In the coming weeks leading up to the release of the 2020 provincial budget by the Government of Ontario, Children's Mental Health Ontario's members, which provide the majority of publicly-provided child and youth mental health care in the province, and youth and family mental health advocates will be attending public meetings with Ontario government leaders and MPPs to urge them to increase investments in community child and youth mental health care.
They will remind government decision-makers that the length of time and the number of young people and their families waiting for Ontario publicly-provided child and youth mental health care is at an all-time high.
And, they will share their front-line and lived experiences about families that are in crisis and struggling at home, work and school because they are not able to access the mental health care they need.
Nancy Kodis and her daughter, Darien, joined Susan Sweetman, CEO of Children’s Mental Health Services for Hastings and Prince Edward.
Teenager, Darien, took courage to speak to government officials in Belleville to share her perspective.
Here is an excerpt from the statement she read.
I had been struggling for a long time before I actually decided that I wanted to get help. It’s already hard enough, but then you finally get the courage to step up and go forward to get yourself the help you need to succeed in life, and then you find out that you have to wait.
I really like to get good grades, I really like to do all that stuff, but going to school was just so hard because I couldn’t even deal with my own battles. Sometimes it’s just so hard in that waiting period. You feel like you’ve tried so hard to even get where you’re at, just to be let down almost in a way of “Oh no, now I’m just like another person who has to wait,” where it’s almost something that’s kind of urgent, because you’re losing your relationships with your friends.
Especially when you’re a teenager, I feel like experimenting is a huge thing. I find that a lot of people turn to drugs just to aid what they’re missing.
As a parent waiting, it’s really frustrating to watch your child going through that. Mentally, you’re afraid of them committing suicide -- Nancy Kodis
Susan Sweetman, CEO of Children’s Mental Health Services for Hastings and Prince Edward also delivered a powerful statement.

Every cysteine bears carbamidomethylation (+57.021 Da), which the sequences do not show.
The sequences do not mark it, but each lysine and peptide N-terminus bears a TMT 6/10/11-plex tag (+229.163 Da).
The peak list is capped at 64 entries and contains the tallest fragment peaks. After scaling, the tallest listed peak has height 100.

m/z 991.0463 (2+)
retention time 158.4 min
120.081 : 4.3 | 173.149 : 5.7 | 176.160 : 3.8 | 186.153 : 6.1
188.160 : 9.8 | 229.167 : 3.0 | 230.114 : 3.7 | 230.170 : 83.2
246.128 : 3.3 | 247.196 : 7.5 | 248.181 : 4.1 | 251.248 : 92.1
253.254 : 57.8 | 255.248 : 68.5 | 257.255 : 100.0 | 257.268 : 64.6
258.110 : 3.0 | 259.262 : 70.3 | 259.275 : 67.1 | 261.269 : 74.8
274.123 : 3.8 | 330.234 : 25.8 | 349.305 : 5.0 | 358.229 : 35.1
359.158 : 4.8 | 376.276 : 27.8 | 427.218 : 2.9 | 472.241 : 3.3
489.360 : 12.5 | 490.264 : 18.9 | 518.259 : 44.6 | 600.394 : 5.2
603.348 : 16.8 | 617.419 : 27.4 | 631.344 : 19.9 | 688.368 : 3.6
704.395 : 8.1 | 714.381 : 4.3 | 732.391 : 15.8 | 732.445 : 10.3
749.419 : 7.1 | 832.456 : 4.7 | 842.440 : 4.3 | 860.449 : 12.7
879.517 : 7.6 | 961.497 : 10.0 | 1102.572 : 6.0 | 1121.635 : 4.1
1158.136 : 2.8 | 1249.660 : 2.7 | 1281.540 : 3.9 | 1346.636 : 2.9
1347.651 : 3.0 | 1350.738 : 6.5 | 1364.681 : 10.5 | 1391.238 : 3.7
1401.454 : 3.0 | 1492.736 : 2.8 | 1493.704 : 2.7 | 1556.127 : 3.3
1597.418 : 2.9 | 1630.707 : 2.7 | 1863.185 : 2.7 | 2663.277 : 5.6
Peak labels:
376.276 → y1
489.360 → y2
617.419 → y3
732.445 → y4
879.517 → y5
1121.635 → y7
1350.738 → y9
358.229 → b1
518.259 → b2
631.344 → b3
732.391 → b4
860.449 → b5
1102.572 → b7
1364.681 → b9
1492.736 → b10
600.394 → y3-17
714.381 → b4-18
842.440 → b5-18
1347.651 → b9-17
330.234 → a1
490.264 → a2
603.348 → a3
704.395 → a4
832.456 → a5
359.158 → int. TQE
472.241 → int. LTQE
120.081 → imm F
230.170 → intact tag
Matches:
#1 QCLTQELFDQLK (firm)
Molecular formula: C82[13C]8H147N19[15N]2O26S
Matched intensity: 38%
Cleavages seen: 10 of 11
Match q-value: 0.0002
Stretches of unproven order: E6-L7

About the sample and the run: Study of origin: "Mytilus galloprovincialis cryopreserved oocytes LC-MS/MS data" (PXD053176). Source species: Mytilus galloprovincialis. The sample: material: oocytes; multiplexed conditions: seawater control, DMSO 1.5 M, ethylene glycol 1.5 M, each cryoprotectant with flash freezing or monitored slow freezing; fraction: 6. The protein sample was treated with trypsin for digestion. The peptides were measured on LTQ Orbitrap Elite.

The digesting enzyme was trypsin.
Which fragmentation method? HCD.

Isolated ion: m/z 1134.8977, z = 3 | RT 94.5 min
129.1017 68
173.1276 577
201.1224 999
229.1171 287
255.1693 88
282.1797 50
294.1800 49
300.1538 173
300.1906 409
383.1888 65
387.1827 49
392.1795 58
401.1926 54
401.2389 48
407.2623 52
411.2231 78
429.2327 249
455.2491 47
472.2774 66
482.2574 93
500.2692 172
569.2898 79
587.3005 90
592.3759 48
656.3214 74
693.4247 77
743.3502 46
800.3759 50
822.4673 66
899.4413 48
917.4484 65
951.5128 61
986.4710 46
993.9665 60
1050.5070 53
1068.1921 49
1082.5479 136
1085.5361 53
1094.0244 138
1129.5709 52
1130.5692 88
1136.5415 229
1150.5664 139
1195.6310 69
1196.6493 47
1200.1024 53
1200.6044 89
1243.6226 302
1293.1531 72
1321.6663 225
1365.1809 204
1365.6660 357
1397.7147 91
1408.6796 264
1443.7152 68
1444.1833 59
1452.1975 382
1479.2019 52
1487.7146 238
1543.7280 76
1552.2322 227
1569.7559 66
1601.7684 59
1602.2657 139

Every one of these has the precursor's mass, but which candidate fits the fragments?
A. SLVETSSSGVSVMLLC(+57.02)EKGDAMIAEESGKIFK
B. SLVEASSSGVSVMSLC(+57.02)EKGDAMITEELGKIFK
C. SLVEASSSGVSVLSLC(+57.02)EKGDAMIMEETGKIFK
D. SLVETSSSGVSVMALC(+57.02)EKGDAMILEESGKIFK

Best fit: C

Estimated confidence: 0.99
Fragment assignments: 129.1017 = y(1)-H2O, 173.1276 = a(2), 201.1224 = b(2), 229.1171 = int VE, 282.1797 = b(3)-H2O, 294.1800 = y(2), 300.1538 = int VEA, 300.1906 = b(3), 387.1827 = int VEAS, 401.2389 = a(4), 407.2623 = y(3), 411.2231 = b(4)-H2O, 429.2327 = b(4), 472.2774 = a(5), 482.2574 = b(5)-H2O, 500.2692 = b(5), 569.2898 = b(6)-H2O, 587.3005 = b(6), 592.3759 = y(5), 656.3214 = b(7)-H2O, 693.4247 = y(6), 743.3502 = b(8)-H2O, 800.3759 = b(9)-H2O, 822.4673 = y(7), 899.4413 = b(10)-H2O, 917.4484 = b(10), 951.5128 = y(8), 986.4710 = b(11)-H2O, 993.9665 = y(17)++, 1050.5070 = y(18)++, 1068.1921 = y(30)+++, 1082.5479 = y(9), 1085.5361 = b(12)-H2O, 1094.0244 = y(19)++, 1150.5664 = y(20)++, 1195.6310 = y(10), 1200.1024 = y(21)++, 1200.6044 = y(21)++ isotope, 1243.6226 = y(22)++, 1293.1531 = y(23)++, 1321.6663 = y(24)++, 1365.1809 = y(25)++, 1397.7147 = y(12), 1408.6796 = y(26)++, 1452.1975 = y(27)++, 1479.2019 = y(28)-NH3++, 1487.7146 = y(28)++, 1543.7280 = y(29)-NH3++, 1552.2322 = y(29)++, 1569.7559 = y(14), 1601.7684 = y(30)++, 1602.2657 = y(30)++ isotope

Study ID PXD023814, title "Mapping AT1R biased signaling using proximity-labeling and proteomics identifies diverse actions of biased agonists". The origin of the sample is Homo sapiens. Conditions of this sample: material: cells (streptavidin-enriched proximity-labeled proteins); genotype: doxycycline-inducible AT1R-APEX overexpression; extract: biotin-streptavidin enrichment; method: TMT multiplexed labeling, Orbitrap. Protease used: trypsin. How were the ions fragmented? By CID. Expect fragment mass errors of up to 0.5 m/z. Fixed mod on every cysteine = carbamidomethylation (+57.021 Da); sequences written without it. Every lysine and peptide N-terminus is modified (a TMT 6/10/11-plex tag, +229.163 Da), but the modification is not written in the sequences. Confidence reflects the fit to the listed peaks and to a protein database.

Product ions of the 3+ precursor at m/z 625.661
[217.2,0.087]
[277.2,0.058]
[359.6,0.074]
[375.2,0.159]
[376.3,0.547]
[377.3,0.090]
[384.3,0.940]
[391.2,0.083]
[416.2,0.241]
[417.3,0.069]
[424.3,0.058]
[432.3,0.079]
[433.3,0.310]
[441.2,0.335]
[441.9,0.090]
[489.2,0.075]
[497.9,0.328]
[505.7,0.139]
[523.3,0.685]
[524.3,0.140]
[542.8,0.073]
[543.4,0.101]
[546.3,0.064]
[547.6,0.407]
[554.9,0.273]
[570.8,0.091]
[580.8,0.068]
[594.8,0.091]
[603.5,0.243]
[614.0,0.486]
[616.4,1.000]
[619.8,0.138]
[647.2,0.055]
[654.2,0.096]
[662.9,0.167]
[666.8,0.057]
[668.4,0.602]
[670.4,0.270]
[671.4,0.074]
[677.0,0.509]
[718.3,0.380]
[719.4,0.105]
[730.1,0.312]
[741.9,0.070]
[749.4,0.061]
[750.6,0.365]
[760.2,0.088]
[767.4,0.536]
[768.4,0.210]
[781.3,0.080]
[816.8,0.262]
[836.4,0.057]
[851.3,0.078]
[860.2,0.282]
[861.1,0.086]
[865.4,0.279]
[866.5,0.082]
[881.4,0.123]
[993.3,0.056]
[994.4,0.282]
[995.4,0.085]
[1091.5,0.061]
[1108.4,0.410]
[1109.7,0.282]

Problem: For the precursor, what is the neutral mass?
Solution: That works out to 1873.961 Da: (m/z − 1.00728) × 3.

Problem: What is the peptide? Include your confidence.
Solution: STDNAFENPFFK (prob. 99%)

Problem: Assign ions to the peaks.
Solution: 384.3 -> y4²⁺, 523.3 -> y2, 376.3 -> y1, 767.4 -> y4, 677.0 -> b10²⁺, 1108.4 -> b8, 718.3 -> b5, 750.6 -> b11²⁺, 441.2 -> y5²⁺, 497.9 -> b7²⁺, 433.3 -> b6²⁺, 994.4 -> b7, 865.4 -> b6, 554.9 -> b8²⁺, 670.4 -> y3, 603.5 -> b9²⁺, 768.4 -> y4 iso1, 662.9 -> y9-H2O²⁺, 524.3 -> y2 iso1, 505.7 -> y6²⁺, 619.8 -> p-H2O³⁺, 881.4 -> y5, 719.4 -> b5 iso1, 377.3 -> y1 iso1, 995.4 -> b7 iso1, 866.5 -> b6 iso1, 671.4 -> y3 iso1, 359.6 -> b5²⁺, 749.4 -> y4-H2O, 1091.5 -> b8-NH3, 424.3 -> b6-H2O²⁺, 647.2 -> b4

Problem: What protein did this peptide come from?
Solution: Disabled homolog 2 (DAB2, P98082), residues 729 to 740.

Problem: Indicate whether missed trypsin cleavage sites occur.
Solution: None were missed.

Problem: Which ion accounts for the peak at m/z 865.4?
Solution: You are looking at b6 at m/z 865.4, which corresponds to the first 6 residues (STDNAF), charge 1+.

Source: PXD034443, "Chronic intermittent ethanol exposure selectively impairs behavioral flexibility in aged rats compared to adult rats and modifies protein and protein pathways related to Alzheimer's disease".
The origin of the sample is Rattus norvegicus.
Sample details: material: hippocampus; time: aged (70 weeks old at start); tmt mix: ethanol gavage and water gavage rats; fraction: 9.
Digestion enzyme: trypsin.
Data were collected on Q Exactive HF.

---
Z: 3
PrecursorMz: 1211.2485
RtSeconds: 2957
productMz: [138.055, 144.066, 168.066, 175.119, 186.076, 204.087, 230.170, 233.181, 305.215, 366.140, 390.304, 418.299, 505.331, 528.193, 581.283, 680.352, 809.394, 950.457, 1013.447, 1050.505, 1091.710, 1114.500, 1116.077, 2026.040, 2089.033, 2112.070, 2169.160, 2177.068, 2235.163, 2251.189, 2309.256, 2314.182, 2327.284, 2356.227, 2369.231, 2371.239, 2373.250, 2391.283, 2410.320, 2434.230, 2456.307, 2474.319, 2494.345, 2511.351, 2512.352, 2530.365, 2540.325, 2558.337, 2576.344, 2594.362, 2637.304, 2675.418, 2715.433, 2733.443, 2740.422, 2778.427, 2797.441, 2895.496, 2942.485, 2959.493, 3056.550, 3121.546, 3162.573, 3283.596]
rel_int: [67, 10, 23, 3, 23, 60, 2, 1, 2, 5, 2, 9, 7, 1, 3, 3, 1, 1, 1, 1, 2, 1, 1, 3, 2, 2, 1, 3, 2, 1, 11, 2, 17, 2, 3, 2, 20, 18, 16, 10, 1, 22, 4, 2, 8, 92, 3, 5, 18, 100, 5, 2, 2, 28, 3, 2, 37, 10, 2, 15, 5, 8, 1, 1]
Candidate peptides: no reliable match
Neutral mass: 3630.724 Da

Here is what she said:
I want to start today by thanking you for inviting us to speak today about the needs for investment in services that serve children and youth in our province. We’re talking about kids: your kids, your friends’ and families’ kids, kids in your neighbourhood and kids that you’re responsible for as MPPs in this province. Children’s Mental Health Services is a lead agency for Hastings, Northumberland and Prince Edward counties. We oversee the planning and delivery of core mental health and addiction services for children, youth and their families through five transfer payment agencies across our service area.
Our current state right now is that Ontario child and youth mental health services provide mental health services to more than 120,000 kids and their families every year, but across the province thousands of them are waiting up to 18 months for treatment they need.
Seventy per cent of mental health and substance use problems begin in childhood, and your best return on investment is investing in services for children, particularly when effective treatment can change the trajectory of their lives.
Strategic investments of an additional $150 million a year will enable us to hire and train another 1,400 front-line professionals, to ensure that families have access to counselling and psychotherapy within 30 days. It will also expand the specialized youth mental health and addiction services to ensure that children and youth get the treatment they need. And it will allow us to scale a 24/7 crisis support service to ensure that kids and families don’t have to go to the emergency department when they’re in crisis.
There are some additional ideas and solutions around investments that we have from the sector, which we think are really important. Some of the additional things are:
- improve transitions for youth by increasing the age that they can be served from 18 to 25;
- introduce a common brand of child and youth mental health centres across the province for easy identification for parents and those in the community;
- simplify access by leveraging existing resources and work already being done with the emerging Ontario health teams, which we are part of;
- scale digital solutions that include the ideas of digital counselling and things like that, which help when there is geography and different constraints where there’s not service right in the community; and
- develop and implement a quality and data strategy, and develop and implement an equity strategy for funding—so this goes back to the funding formula—to ensure accessibility for all.
Our kids are our future, and our families can’t afford to wait any longer.